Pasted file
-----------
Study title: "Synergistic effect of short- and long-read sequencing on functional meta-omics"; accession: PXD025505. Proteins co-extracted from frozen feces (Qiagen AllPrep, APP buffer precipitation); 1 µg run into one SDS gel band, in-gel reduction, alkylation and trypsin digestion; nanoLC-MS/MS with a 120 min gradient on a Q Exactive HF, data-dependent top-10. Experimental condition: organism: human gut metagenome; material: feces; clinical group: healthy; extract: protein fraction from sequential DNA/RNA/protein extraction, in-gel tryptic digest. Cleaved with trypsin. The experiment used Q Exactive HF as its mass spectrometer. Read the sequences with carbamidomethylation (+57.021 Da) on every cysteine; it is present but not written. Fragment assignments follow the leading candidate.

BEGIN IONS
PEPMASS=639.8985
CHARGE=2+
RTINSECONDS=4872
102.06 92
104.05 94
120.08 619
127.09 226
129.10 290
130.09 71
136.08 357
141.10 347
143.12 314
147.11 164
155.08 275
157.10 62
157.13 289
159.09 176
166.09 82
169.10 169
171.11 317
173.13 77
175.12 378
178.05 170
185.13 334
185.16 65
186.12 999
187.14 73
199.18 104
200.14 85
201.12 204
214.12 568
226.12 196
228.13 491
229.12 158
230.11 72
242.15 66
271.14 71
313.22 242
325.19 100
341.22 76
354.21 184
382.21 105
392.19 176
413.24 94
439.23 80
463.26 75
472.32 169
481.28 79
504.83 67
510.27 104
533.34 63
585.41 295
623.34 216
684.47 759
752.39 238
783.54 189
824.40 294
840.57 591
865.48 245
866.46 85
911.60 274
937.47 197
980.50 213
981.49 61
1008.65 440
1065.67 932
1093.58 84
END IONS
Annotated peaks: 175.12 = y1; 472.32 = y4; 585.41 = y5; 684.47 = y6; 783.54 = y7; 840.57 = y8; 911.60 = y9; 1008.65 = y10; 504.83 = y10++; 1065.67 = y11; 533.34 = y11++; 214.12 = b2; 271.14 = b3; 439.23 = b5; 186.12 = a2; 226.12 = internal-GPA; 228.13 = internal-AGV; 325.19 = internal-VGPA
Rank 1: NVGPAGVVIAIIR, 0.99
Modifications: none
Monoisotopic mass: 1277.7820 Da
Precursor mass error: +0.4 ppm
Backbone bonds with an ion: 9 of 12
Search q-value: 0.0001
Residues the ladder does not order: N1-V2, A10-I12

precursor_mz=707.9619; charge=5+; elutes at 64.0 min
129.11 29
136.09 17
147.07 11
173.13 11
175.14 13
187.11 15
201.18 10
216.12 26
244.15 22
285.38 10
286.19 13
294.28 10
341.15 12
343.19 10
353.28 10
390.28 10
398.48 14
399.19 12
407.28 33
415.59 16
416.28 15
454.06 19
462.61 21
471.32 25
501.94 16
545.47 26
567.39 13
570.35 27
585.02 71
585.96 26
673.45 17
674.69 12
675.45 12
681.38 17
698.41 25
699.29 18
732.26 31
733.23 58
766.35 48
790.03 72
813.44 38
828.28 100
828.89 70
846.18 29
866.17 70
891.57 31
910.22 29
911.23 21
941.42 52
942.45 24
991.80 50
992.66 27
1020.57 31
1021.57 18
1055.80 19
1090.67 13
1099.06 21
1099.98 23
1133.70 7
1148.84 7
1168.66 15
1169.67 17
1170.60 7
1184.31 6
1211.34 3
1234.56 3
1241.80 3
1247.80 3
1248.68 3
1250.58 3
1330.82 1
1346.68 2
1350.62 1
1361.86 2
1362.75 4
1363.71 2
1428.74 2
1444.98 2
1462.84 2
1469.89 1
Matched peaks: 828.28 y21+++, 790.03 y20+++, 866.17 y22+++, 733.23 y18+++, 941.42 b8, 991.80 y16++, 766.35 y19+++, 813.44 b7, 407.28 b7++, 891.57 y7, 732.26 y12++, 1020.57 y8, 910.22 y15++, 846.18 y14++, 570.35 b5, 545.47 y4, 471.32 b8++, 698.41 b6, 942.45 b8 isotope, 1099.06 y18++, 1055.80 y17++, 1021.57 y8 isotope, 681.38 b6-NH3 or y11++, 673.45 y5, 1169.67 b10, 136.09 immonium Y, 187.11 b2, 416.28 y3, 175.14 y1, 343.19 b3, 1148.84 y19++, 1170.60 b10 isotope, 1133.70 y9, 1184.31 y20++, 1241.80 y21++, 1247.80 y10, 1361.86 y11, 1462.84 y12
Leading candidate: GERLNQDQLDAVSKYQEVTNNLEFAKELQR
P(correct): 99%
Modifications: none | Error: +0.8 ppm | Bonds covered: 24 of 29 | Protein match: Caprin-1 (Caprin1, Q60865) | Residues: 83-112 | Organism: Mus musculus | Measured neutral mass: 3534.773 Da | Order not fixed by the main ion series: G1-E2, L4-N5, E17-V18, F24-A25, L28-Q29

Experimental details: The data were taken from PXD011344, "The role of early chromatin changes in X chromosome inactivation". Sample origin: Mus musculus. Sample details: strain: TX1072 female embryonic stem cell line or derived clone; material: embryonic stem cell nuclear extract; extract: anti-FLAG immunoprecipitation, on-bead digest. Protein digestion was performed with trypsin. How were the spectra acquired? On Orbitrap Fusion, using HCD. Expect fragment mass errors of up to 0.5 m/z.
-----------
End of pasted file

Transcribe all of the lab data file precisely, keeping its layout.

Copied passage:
Study title: "Synergistic effect of short- and long-read sequencing on functional meta-omics"; accession: PXD025505. Proteins co-extracted from frozen feces (Qiagen AllPrep, APP buffer precipitation); 1 µg run into one SDS gel band, in-gel reduction, alkylation and trypsin digestion; nanoLC-MS/MS with a 120 min gradient on a Q Exactive HF, data-dependent top-10. Experimental condition: organism: human gut metagenome; material: feces; clinical group: healthy; extract: protein fraction from sequential DNA/RNA/protein extraction, in-gel tryptic digest. Cleaved with trypsin. The experiment used Q Exactive HF as its mass spectrometer. Read the sequences with carbamidomethylation (+57.021 Da) on every cysteine; it is present but not written. Fragment assignments follow the leading candidate.

BEGIN IONS
PEPMASS=639.8985
CHARGE=2+
RTINSECONDS=4872
102.06 92
104.05 94
120.08 619
127.09 226
129.10 290
130.09 71
136.08 357
141.10 347
143.12 314
147.11 164
155.08 275
157.10 62
157.13 289
159.09 176
166.09 82
169.10 169
171.11 317
173.13 77
175.12 378
178.05 170
185.13 334
185.16 65
186.12 999
187.14 73
199.18 104
200.14 85
201.12 204
214.12 568
226.12 196
228.13 491
229.12 158
230.11 72
242.15 66
271.14 71
313.22 242
325.19 100
341.22 76
354.21 184
382.21 105
392.19 176
413.24 94
439.23 80
463.26 75
472.32 169
481.28 79
504.83 67
510.27 104
533.34 63
585.41 295
623.34 216
684.47 759
752.39 238
783.54 189
824.40 294
840.57 591
865.48 245
866.46 85
911.60 274
937.47 197
980.50 213
981.49 61
1008.65 440
1065.67 932
1093.58 84
END IONS
Annotated peaks: 175.12 = y1; 472.32 = y4; 585.41 = y5; 684.47 = y6; 783.54 = y7; 840.57 = y8; 911.60 = y9; 1008.65 = y10; 504.83 = y10++; 1065.67 = y11; 533.34 = y11++; 214.12 = b2; 271.14 = b3; 439.23 = b5; 186.12 = a2; 226.12 = internal-GPA; 228.13 = internal-AGV; 325.19 = internal-VGPA
Rank 1: NVGPAGVVIAIIR, 0.99
Modifications: none
Monoisotopic mass: 1277.7820 Da
Precursor mass error: +0.4 ppm
Backbone bonds with an ion: 9 of 12
Search q-value: 0.0001
Residues the ladder does not order: N1-V2, A10-I12

precursor_mz=707.9619; charge=5+; elutes at 64.0 min
129.11 29
136.09 17
147.07 11
173.13 11
175.14 13
187.11 15
201.18 10
216.12 26
244.15 22
285.38 10
286.19 13
294.28 10
341.15 12
343.19 10
353.28 10
390.28 10
398.48 14
399.19 12
407.28 33
415.59 16
416.28 15
454.06 19
462.61 21
471.32 25
501.94 16
545.47 26
567.39 13
570.35 27
585.02 71
585.96 26
673.45 17
674.69 12
675.45 12
681.38 17
698.41 25
699.29 18
732.26 31
733.23 58
766.35 48
790.03 72
813.44 38
828.28 100
828.89 70
846.18 29
866.17 70
891.57 31
910.22 29
911.23 21
941.42 52
942.45 24
991.80 50
992.66 27
1020.57 31
1021.57 18
1055.80 19
1090.67 13
1099.06 21
1099.98 23
1133.70 7
1148.84 7
1168.66 15
1169.67 17
1170.60 7
1184.31 6
1211.34 3
1234.56 3
1241.80 3
1247.80 3
1248.68 3
1250.58 3
1330.82 1
1346.68 2
1350.62 1
1361.86 2
1362.75 4
1363.71 2
1428.74 2
1444.98 2
1462.84 2
1469.89 1
Matched peaks: 828.28 y21+++, 790.03 y20+++, 866.17 y22+++, 733.23 y18+++, 941.42 b8, 991.80 y16++, 766.35 y19+++, 813.44 b7, 407.28 b7++, 891.57 y7, 732.26 y12++, 1020.57 y8, 910.22 y15++, 846.18 y14++, 570.35 b5, 545.47 y4, 471.32 b8++, 698.41 b6, 942.45 b8 isotope, 1099.06 y18++, 1055.80 y17++, 1021.57 y8 isotope, 681.38 b6-NH3 or y11++, 673.45 y5, 1169.67 b10, 136.09 immonium Y, 187.11 b2, 416.28 y3, 175.14 y1, 343.19 b3, 1148.84 y19++, 1170.60 b10 isotope, 1133.70 y9, 1184.31 y20++, 1241.80 y21++, 1247.80 y10, 1361.86 y11, 1462.84 y12
Leading candidate: GERLNQDQLDAVSKYQEVTNNLEFAKELQR
P(correct): 99%
Modifications: none | Error: +0.8 ppm | Bonds covered: 24 of 29 | Protein match: Caprin-1 (Caprin1, Q60865) | Residues: 83-112 | Organism: Mus musculus | Measured neutral mass: 3534.773 Da | Order not fixed by the main ion series: G1-E2, L4-N5, E17-V18, F24-A25, L28-Q29

Experimental details: The data were taken from PXD011344, "The role of early chromatin changes in X chromosome inactivation". Sample origin: Mus musculus. Sample details: strain: TX1072 female embryonic stem cell line or derived clone; material: embryonic stem cell nuclear extract; extract: anti-FLAG immunoprecipitation, on-bead digest. Protein digestion was performed with trypsin. How were the spectra acquired? On Orbitrap Fusion, using HCD. Expect fragment mass errors of up to 0.5 m/z.